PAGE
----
Nissan, and its partner Renault, will together introduce ten autonomous cars between now and 2020.
The technology will arrive in three stages, ranging from lane-keep assist akin to Tesla’s Autopilot setup, to a system that can navigate roundabouts, junctions and traffic lights by the end of the decade.
TG spoke to Richard Candler, Nissan’s head of Advanced Product Strategy, and therefore the man helping direct its autonomous driving plans. He’s keen to point out this technology will debut this year, and on a car that’s for the masses, not an expensive niche model.
“The main cars in Europe will take this technology,” Candler tells us. “My personal target is to get this onto as many of our cars as possible, to the point where by 2020, you may be on the road in a Micra that can drive itself.”
He’s also keen to rebuff suggestions that autonomous technology has no tolerance for the fun of driving. Good.
“The advantage and direction we’ve taken is we can put this type of technology on cars to take over those boring tasks, the ones that no one enjoys. Take them away and it allows you to enjoy driving when it is fun. More time to enjoy driving.”
So does that mean the GT-R could receive self-driving tech? It does, according to Candler, and he has his own rather bold vision of how this could manifest itself.
“One of the things I like to think about is turning up to the Nürburgring in your GT-R, and being able to select one of the famous laps and the car just taking over.
“The latest Nismo did 7m08s with Michael Krumm at the wheel; you could just select the Michael Krumm setting, press go and before you know it, you’re launched round the track. Something that most people could never achieve suddenly becomes very accessible.”
It’s a bit different to the lane-keeping assist that constitutes autonomous driving at the moment. As is another of Candler’s visions.
“One day, you could use the car as a computer game simulator. While the car is driving you to work, you could be using it as the controller to drive round the Nürburgring on your PlayStation. It’s adding a bit more fun to people’s lives while also adding convenience and safety.”
Drawing things back to, y’know, the basics of self-driven cars, TG asks how Nissan’s plans for autonomous driving slot in with the murky world of legislation.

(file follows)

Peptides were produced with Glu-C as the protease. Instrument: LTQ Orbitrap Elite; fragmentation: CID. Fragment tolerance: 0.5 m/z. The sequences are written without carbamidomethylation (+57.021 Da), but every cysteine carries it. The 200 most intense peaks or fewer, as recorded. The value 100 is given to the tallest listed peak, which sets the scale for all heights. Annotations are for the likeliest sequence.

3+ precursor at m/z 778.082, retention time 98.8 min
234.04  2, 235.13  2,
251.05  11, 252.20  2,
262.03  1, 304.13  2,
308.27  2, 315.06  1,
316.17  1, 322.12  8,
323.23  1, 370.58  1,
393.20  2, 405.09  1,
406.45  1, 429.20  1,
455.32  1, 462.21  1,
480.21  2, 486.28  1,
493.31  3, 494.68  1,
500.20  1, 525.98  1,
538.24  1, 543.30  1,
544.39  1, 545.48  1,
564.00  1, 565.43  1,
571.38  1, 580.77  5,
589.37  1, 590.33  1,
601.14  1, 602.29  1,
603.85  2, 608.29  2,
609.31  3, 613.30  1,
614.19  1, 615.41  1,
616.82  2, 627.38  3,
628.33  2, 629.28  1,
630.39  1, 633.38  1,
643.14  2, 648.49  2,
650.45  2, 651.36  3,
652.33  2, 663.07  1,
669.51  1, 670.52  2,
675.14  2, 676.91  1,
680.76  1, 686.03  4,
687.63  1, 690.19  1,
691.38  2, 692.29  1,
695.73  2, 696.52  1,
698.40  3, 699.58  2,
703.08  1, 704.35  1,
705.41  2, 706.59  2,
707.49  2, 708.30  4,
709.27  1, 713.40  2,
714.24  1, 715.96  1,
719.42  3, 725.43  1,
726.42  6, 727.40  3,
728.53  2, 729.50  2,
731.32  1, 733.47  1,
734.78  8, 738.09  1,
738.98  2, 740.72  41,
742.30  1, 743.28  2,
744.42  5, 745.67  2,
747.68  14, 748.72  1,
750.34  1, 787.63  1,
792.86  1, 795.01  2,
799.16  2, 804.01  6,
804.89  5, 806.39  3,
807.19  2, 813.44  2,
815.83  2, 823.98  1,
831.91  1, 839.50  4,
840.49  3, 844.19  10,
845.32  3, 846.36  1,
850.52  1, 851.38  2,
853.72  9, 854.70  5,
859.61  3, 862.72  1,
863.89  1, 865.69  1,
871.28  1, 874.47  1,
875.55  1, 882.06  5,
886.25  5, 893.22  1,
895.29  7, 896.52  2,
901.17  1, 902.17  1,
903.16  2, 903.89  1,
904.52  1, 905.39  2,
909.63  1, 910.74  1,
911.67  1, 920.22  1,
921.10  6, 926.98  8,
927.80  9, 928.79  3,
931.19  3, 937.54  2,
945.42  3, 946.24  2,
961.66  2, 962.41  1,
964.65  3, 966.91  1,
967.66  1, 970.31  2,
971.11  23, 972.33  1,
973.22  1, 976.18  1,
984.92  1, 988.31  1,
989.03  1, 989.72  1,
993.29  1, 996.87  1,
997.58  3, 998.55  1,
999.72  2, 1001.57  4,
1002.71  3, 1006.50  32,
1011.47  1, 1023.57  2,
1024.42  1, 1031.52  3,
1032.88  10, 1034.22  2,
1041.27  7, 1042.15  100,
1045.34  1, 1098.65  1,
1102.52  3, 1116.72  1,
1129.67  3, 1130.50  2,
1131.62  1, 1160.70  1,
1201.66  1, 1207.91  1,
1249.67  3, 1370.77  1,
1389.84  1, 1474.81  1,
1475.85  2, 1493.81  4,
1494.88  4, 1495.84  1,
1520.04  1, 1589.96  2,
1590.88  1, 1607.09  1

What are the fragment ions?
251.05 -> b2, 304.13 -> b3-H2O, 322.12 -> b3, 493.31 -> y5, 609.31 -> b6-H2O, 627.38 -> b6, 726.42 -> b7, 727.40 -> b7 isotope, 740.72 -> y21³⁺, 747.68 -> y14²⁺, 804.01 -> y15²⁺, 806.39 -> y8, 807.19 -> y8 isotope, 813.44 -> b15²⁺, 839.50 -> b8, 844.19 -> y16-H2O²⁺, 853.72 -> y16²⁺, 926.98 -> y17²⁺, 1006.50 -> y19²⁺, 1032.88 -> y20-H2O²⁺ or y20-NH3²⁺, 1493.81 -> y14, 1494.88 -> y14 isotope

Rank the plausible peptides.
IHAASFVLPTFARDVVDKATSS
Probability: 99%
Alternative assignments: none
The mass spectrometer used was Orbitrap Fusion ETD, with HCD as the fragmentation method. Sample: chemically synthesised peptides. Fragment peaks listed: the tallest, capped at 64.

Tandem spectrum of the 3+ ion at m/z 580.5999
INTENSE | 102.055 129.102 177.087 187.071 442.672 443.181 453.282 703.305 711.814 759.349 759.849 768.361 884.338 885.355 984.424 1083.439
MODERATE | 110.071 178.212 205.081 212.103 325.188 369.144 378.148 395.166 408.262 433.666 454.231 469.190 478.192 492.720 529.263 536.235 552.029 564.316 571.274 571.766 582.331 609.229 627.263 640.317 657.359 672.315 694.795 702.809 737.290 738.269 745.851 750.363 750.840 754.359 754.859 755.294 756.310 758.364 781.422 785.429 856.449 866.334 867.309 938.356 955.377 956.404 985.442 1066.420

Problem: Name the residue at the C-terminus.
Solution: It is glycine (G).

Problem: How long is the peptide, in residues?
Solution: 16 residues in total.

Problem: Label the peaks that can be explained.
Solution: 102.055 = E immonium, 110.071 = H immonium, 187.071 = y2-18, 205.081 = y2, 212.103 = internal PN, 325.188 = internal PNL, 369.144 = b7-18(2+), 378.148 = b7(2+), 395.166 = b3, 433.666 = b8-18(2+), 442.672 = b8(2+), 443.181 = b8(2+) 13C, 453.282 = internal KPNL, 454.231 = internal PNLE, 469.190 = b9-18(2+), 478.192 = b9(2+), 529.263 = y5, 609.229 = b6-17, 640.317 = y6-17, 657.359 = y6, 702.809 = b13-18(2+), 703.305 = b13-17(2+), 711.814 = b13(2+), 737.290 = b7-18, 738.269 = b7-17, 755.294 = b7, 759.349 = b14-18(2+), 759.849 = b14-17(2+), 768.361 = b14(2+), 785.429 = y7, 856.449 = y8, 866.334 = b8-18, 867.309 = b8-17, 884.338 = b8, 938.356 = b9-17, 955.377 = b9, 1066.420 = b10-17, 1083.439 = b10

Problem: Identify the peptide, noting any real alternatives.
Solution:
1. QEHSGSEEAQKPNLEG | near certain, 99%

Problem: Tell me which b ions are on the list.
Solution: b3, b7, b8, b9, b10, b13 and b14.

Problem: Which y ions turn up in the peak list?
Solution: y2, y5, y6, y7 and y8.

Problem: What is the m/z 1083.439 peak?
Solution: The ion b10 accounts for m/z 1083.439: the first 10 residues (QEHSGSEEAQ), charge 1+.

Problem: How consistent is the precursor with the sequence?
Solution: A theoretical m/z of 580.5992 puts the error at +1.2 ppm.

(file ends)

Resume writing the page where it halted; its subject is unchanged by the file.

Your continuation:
“We’re not trying to make conveyor belts that take you from one place to another: the driver will choose when they want to take the system and when they don’t,” says Candler. “All of our systems have been built with the driver in mind, and with the driver always in control. When you think like that the regulation becomes a bit more simple.
“As the regulations change we may be able to separate the driver more and more from the tasks, but at the moment this isn’t our focus. Our key focus is relieving pain points like traffic jams.”
Nissan’s realistic targets mean that before 2020, its systems won’t require any form of car-to-car communication. Once full autonomy is introduced though, this is an area that will be vital, and one which will call on rival manufacturers to work together.
“This is going to be a huge task to create that communication standard, and the infrastructure as well,” says Candler. “Cars talking to each other is relatively simple, but cars talking to the streets, across Europe as you transfer from one country to another, that becomes a bit complex.”
Complexity tends to lead to expense, so we ask how affordable Candler reckons Nissan’s self-driving technology can be.
“We don’t make inaccessible cars. We know if we double the price of the car, the system will never see the light of day. We’re therefore building an accessible system, which may mean we don’t immediately target a car that can entirely drive itself. What we’re doing is taking a customer focused approach and solving their main points first.”
Nissan, it’s clear, is spending much of its time and effort on self-driven cars. But is the idea of white-knuckle passenger ride around the ‘Ring enough to abate your scepticism? Or does it multiply it further?